In the Transition Barometer analysis, Zimbabwe scored lowly on almost all the six focus areas that have an impact on both the transitional process and the building and consolidation of democracy. These include, among other things, the rule of law, implementation of the GPA which gave birth to the coalition government, clearly defined election dates and the role being played by Sadc in monitoring Zimbabwe’s transition.
Zamchiya said although there have been some positive democratic gains, President Robert Mugabe and his Zanu PF party are still in a position to manipulate state institutions and electoral systems in order to retain power.
“Zimbabwe is heading towards a prolonged transition because the incumbent (Mugabe) can overtly manipulate electoral processes, economic resources and state institutions and emerge as a winner if elections are to be held within the next two months,” he said.
He also said Mugabe would allow for grasshopper reforms (reforms favourable to him) in a prolonged transition and this would lead to routine elections with pre-determined results.
Mugabe and Zanu PF are under increasing pressure from the MDC parties over reforms and the election dates, but have the backing of security service chiefs who are now some of the richest people in Zimbabwe and have openly declared their political loyalty to him and his party.
While Zanu PF is engulfed in internal strife, primarily over Mugabe’s succession leaving its structures virtually collapsed in some areas, state institutions, particularly the military, continue to prop it up making the security forces the party’s pillar of strength.
Zimbabwe Democracy Institute director Pedzisai Ruhanya said Transition Barometer was spot-on when it said Zimbabwe is headed for a prolonged transition if elections are held without critical reforms.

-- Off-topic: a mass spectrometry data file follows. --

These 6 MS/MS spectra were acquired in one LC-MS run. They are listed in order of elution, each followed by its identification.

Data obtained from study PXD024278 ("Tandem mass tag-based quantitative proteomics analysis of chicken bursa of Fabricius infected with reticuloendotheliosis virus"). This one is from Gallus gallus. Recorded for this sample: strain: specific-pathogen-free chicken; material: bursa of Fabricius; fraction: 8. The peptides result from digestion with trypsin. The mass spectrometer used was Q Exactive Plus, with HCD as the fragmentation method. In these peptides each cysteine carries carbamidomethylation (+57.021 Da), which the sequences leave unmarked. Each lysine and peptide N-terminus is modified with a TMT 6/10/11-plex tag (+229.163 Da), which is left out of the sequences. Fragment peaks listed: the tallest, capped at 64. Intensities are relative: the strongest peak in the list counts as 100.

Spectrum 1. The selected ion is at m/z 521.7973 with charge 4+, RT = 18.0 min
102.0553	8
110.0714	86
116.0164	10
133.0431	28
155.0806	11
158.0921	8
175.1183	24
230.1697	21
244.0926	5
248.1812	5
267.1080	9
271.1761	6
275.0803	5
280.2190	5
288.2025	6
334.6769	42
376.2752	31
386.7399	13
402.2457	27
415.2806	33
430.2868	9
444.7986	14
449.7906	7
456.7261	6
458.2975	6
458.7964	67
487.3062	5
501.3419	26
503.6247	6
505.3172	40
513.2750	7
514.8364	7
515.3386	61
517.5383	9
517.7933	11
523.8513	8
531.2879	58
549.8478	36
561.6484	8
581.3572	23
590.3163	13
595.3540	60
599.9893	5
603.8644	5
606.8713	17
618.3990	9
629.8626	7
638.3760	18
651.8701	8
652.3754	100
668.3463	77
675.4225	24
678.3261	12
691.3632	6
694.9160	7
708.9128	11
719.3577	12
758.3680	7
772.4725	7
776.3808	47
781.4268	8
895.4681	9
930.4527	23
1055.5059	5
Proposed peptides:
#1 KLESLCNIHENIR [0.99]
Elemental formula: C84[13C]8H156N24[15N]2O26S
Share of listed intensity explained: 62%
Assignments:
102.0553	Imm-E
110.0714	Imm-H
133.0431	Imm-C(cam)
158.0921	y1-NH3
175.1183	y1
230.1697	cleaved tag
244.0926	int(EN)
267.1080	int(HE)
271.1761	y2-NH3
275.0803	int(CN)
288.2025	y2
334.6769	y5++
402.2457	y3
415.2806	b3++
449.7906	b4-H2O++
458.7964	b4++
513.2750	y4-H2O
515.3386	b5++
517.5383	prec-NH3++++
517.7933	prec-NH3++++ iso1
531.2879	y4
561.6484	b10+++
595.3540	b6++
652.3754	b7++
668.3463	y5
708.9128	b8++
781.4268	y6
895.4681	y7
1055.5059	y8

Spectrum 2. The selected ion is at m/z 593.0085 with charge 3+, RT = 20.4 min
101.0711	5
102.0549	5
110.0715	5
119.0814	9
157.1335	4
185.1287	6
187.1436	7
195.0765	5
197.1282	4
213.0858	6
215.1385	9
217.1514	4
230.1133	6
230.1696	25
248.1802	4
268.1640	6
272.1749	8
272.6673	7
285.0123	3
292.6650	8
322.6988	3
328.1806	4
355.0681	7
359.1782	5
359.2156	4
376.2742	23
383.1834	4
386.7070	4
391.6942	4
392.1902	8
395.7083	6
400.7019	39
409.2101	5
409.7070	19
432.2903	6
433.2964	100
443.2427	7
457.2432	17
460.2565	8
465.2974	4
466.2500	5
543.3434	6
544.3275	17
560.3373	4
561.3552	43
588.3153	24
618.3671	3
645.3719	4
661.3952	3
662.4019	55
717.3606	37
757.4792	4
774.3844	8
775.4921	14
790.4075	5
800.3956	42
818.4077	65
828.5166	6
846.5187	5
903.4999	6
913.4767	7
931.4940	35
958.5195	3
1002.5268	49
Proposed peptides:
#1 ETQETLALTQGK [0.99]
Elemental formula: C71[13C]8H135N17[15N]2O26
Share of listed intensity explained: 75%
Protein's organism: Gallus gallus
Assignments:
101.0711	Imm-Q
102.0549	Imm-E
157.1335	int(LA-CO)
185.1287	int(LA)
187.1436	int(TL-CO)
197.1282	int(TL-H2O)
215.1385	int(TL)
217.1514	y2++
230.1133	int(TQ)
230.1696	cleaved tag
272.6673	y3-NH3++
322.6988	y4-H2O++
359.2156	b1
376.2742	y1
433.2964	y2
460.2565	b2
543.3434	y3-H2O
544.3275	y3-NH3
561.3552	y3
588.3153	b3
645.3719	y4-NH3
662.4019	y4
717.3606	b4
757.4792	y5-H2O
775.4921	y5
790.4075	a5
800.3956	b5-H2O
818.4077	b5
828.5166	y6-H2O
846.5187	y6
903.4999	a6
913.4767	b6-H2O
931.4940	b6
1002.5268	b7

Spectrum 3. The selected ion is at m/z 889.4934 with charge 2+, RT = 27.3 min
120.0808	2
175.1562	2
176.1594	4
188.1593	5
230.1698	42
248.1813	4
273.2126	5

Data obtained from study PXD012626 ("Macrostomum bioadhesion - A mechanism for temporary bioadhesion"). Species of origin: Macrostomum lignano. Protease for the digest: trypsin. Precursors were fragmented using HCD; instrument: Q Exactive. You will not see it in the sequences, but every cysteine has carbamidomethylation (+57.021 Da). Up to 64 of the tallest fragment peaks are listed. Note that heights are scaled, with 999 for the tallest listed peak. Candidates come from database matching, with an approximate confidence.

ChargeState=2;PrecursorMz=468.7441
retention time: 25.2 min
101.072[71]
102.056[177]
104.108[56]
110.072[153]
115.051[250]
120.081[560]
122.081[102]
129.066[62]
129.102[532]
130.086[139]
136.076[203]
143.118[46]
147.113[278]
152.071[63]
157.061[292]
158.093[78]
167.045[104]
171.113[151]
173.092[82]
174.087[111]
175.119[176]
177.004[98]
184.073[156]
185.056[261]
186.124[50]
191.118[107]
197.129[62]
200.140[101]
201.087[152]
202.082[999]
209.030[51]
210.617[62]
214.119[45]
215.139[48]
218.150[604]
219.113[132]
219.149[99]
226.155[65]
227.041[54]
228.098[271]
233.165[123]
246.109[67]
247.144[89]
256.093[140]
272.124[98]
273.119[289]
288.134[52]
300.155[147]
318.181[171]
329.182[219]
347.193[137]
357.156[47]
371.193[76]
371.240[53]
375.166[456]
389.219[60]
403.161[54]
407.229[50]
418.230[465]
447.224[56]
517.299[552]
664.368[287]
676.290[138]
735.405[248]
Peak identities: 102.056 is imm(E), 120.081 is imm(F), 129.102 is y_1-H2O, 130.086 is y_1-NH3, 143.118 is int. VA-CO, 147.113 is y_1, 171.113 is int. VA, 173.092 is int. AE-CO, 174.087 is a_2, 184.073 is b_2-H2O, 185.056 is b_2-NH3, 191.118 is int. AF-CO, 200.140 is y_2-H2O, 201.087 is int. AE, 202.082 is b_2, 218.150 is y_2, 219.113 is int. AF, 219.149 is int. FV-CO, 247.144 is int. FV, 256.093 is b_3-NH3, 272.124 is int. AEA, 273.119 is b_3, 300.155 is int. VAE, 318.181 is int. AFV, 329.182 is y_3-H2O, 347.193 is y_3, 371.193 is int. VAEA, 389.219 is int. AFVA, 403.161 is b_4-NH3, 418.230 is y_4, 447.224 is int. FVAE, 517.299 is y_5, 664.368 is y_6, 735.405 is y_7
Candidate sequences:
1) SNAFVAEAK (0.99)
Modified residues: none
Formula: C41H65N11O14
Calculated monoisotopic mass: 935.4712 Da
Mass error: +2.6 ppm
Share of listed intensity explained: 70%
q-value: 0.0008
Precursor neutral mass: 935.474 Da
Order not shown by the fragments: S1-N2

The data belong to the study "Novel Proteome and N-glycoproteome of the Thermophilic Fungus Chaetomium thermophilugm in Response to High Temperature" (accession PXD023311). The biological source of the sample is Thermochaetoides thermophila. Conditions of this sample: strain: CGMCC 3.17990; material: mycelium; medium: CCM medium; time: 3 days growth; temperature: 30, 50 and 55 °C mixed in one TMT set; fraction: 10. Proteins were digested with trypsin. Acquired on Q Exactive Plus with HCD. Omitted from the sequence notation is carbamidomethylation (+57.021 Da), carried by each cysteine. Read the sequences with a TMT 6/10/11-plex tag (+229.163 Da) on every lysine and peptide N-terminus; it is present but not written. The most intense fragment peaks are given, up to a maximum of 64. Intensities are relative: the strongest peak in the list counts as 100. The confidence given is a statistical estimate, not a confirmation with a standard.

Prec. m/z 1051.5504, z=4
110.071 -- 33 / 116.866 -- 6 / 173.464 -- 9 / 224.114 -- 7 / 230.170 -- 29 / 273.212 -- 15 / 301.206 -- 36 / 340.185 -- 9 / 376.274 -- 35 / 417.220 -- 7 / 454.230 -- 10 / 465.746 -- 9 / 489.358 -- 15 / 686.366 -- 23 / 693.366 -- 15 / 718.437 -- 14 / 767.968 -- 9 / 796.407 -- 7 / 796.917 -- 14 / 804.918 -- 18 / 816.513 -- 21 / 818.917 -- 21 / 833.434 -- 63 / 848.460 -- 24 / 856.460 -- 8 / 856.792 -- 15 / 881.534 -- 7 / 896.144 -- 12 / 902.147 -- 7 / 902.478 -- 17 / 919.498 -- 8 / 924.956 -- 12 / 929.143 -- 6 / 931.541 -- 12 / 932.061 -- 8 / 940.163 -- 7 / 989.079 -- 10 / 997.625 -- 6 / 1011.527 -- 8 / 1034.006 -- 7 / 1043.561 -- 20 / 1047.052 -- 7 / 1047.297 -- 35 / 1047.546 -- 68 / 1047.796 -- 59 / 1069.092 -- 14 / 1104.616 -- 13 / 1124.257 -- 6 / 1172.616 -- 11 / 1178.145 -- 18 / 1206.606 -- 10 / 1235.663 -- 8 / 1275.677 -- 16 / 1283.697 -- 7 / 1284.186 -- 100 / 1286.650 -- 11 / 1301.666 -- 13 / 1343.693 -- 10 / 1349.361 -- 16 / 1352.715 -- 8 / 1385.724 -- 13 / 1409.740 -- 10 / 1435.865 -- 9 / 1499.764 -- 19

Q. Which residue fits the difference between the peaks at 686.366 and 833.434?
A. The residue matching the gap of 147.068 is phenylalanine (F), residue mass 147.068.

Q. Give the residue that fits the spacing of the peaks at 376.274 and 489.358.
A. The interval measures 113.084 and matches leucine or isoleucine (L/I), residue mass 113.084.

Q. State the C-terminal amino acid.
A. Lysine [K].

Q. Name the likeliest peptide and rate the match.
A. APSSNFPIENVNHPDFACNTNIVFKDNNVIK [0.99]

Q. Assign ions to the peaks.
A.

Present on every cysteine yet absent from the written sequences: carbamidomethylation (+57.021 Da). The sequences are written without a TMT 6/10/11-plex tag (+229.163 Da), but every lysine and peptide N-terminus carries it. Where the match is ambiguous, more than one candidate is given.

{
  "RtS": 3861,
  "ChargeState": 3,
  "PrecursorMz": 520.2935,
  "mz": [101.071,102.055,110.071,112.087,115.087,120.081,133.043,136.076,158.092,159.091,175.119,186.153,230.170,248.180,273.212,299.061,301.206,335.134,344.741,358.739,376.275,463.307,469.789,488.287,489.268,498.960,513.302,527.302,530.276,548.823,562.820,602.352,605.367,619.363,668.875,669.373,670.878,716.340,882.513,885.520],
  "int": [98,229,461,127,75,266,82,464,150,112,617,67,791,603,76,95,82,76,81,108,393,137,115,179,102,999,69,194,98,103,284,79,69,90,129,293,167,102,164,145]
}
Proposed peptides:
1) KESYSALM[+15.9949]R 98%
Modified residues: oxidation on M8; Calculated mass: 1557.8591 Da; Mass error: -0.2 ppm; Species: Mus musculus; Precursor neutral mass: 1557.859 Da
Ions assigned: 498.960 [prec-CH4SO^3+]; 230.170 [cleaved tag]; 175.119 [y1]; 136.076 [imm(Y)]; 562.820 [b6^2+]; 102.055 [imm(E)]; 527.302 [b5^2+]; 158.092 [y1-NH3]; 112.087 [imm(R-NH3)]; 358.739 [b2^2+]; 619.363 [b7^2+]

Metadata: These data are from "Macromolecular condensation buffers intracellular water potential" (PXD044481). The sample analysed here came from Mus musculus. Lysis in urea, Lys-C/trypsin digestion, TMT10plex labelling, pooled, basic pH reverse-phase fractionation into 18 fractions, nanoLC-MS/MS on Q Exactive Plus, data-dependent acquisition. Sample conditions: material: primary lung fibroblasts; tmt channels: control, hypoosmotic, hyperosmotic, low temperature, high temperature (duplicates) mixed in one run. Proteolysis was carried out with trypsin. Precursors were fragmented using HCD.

“The outcome of the next elections will be pre-determined because GPA reforms have been stalled by Zanu PF and Mugabe,” Ruhanya said. “There is chaos with regards to the voters’ roll, voter registration and hostile statements by military generals show they are unwilling to accept change.
“So it will be tough to have a democratic transition and smooth transfer of power in the event Mugabe loses the election.
“Furthermore, the conflation of voter registration and inspection with the process of aligning laws with the new constitution, there is potential continuation of concealed and selective implementation of that process to the advantage of Zanu PF.”
Zamchiya said: “This infrastructure of error has manifested itself through concealed and selective voter registration exercise and the unfettered access of, and use of Zanu PF to state institutions.”
Political analyst Alexander Rusero said reforms are needed particularly in the security sector because “military commanders are not only violating the constitution, but their own vision and core values which include professionalism and integrity”.
Analysts say given what is happening now before the elections, Zimbabwe is headed for botched polls and prolonged transition whose outcome remains uncertain.